School of Public Health Welcomes First Fulbright Scholar, DrPH Student Grace Korompis

A physician who had practiced general medicine, including adolescent and maternal health, Grace Korompis' experience running a community health center in rural Indonesia led her to a teaching position at a university in Indonesia, where she taught health organization, health planning, biostatistics and epidemiology. Recognizing the limited supply of public health faculty, Grace pursued an MPH with a concentration in Health Services Management at University of South Wales in Australia.

When she was awarded the opportunity to study in the United States as a Fulbright Fellow, Grace began to look for the right program. Among her considerations in looking for the right program were factors such as geographic location, the opportunity to pursue a DrPH or PhD in Health Management, and the research being conducted by faculty. Several additional factors led her to choose the University at Albany School of Public Health, among them the proximity to the state capital and state government; Grace viewed the Albany location as beneficial because of the proximity to state government and was additionally interested in the school's strong partnership with the New York State Department of Health.

She recognized the opportunities available to students in SPH because of this unique partnership and the school's location within the Capital Region and believed these opportunities were important to her in achieving her goals. Additionally, Grace recognized attending an affordable school would allow her to use her fellowship dollars to cover not only her tuition expenses but also some of her living expenses. Combined with her knowledge of the research interests and work of the faculty, SPH became Grace's first choice. She arrived at SPH in the fall of 2012 as a Fulbright Scholar prepared to earn her DrPH with a concentration in Health Policy and Management.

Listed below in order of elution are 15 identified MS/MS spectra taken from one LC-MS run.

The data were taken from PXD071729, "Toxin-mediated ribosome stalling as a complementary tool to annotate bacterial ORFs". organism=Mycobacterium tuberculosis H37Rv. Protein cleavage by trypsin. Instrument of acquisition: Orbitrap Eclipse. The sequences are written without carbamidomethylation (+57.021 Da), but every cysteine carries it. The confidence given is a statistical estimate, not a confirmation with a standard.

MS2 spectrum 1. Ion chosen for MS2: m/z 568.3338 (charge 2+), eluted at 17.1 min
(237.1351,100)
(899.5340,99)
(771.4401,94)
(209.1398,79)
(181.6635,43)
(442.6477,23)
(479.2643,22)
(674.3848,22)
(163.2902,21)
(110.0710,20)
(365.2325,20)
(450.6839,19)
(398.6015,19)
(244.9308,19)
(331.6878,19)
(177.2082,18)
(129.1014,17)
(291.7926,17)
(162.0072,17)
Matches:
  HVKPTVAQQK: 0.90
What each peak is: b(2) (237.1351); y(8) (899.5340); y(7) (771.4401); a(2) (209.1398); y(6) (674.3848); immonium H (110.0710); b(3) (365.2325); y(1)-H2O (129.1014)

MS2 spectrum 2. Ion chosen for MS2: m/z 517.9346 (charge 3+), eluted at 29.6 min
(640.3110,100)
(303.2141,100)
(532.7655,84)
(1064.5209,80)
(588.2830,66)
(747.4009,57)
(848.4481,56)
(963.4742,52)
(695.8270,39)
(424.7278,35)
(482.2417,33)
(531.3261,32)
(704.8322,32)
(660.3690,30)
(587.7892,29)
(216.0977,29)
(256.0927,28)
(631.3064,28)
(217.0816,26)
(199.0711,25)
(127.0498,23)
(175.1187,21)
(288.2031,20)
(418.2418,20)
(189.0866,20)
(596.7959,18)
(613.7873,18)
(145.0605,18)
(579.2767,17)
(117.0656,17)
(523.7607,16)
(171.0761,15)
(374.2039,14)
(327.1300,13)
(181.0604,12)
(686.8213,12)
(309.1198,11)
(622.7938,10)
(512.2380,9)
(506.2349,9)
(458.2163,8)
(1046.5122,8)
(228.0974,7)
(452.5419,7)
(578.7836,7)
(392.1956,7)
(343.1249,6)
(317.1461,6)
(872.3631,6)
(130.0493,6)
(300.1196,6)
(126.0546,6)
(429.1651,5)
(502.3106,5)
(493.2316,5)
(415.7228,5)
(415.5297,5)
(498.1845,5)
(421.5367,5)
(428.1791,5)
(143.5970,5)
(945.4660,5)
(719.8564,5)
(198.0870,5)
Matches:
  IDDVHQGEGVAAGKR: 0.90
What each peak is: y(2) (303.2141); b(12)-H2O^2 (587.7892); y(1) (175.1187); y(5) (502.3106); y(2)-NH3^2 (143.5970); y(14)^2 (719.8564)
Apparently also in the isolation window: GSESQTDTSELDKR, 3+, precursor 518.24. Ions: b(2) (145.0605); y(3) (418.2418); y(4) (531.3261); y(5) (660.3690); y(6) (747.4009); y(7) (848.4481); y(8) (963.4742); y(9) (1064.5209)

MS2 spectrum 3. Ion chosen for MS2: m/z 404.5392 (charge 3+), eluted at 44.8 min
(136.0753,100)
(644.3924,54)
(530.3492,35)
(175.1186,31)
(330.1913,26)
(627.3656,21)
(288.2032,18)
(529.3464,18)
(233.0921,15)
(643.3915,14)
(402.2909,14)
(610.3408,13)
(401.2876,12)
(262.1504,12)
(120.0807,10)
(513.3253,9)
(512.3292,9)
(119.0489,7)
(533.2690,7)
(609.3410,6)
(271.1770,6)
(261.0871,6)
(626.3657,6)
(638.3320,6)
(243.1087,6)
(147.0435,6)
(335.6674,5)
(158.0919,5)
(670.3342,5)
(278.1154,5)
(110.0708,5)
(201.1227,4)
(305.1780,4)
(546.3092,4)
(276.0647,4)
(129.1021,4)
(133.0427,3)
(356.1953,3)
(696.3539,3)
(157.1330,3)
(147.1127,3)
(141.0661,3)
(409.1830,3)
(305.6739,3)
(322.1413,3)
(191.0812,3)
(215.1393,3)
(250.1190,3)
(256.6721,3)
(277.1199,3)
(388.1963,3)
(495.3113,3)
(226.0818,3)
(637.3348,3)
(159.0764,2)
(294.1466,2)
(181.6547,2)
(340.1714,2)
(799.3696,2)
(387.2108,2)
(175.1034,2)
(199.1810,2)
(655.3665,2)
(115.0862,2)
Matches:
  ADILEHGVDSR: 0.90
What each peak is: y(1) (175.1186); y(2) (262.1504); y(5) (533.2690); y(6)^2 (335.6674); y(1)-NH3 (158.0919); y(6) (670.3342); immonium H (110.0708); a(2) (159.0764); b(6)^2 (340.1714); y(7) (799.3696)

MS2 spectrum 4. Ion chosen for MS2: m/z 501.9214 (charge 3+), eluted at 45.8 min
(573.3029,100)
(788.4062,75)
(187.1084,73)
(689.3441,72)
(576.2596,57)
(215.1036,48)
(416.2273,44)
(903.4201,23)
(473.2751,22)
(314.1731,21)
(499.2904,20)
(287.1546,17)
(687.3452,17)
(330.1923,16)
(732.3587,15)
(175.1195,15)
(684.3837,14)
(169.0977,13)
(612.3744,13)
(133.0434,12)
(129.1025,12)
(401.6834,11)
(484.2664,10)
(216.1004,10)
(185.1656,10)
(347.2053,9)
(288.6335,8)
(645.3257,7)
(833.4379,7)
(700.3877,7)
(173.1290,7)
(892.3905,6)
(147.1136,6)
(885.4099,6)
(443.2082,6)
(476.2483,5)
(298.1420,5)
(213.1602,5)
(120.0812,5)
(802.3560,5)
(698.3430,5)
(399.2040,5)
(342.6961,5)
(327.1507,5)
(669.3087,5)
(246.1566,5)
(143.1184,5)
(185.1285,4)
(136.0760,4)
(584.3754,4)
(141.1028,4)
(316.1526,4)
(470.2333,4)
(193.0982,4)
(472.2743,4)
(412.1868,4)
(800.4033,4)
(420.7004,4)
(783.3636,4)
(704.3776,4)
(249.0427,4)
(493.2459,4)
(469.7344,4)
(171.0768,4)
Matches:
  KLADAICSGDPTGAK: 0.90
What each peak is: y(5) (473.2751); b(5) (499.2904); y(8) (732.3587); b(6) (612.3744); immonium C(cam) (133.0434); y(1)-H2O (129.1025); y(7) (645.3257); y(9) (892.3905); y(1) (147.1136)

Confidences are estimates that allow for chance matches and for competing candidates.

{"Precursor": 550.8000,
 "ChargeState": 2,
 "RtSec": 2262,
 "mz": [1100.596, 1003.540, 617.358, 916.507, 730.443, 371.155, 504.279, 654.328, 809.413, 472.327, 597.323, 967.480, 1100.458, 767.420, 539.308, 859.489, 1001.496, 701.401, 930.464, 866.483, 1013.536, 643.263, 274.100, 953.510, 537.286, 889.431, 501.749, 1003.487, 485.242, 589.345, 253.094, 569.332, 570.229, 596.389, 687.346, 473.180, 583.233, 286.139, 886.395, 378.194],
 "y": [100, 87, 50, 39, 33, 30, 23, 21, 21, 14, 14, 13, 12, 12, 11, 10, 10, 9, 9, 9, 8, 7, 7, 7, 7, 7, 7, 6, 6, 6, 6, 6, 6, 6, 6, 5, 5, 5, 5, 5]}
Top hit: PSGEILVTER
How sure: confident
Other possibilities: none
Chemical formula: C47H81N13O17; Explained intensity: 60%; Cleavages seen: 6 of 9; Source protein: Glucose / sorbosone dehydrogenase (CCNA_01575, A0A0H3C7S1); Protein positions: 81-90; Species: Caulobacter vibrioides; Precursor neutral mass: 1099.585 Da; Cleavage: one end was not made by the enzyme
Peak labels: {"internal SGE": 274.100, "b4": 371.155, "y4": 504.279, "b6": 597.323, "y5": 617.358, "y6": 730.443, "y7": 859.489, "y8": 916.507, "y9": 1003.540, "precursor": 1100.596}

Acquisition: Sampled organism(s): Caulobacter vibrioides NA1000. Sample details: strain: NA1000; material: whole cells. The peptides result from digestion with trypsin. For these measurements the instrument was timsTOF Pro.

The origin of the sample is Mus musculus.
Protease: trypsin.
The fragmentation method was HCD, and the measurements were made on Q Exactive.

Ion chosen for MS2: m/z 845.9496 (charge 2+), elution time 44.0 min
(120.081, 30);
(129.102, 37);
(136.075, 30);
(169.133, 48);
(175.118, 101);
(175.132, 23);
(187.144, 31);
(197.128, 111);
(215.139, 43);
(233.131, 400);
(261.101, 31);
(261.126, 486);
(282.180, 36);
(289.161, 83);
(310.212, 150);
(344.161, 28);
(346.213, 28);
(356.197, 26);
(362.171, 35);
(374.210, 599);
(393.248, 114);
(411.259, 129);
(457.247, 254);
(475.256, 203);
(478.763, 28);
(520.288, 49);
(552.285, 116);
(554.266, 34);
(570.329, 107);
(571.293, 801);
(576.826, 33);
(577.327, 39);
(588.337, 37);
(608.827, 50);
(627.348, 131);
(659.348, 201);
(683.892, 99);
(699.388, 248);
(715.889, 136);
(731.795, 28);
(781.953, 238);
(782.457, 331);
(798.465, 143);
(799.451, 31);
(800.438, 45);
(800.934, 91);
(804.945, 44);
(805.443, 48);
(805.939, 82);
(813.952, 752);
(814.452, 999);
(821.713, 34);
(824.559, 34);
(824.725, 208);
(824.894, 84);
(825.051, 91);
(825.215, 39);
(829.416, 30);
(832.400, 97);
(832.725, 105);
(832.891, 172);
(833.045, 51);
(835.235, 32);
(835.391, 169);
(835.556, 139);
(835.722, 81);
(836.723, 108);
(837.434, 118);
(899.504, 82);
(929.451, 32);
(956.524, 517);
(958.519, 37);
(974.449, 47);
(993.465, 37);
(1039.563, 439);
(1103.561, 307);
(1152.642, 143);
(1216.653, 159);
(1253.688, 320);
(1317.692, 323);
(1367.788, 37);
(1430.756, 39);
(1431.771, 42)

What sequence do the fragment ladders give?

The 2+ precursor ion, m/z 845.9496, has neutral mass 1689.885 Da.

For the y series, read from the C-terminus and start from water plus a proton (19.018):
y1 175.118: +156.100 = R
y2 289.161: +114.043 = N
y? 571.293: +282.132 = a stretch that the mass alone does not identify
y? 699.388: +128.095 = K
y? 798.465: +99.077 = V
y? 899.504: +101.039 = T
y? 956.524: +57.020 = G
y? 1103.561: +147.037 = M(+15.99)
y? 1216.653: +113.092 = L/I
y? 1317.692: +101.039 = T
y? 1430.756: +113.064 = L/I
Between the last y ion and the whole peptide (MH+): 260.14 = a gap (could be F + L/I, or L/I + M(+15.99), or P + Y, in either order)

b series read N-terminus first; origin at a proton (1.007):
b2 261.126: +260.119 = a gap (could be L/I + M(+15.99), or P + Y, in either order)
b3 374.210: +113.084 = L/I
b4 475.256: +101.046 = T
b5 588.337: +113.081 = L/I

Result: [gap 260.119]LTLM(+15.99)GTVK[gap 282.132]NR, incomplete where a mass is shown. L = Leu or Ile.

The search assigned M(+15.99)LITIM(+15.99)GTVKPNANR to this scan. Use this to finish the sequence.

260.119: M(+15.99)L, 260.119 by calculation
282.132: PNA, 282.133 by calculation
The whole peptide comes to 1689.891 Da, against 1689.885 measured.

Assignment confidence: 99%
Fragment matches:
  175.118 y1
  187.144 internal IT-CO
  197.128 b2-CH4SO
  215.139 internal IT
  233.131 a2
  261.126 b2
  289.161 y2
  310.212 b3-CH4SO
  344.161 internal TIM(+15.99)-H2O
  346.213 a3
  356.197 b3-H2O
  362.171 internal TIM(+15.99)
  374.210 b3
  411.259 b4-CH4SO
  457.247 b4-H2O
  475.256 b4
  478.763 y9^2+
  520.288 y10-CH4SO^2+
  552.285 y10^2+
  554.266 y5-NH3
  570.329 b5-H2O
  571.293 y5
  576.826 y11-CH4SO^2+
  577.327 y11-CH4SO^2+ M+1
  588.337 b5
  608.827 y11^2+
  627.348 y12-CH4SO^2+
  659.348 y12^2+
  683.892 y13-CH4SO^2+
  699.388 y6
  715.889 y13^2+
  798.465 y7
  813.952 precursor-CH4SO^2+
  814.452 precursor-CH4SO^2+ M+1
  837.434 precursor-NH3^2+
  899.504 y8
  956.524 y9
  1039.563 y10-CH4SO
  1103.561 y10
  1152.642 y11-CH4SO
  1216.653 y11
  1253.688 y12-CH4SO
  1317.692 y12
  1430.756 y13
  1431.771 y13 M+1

Grace's research interests focus primarily on vulnerable groups of people, particularly minority groups and the autistic populations. She has selected autism as the topic for dissertation and will look at the gaps experienced between minority groups related to early diagnosis. When discussing her research interests, Grace talks about the current situation in Indonesia, and the lack of systems within the country, especially for people with conditions such as autism. She talks about the existence of sporadic, private programs to support those with autism, but points out that Indonesia is a developing country and lacks a government approach to providing services to people with autism as seen in the United States.

Grace has visited and studied early intervention systems in this area and plans to translate what she has learned to support development of similar systems when she returns to Indonesia. When asked about her experience in the Albany region and at SPH, and about what she has liked so far, Grace responds that since arriving at SPH she has appreciated the opportunity to learn, particularly how public health programs are tackled through policy and research. Grace originally arrived in Albany alone, leaving her family home in Indonesia for her first year. Her family has joined her for this school year and will return to Indonesia once she finishes the DrPH program. Her work as a DrPH student and Fulbright Fellow has a personal focus as well. Grace's six year old son, Dicko, is autistic. Both Dicko and Naomi, Grace's daughter, are attending public schools in Albany.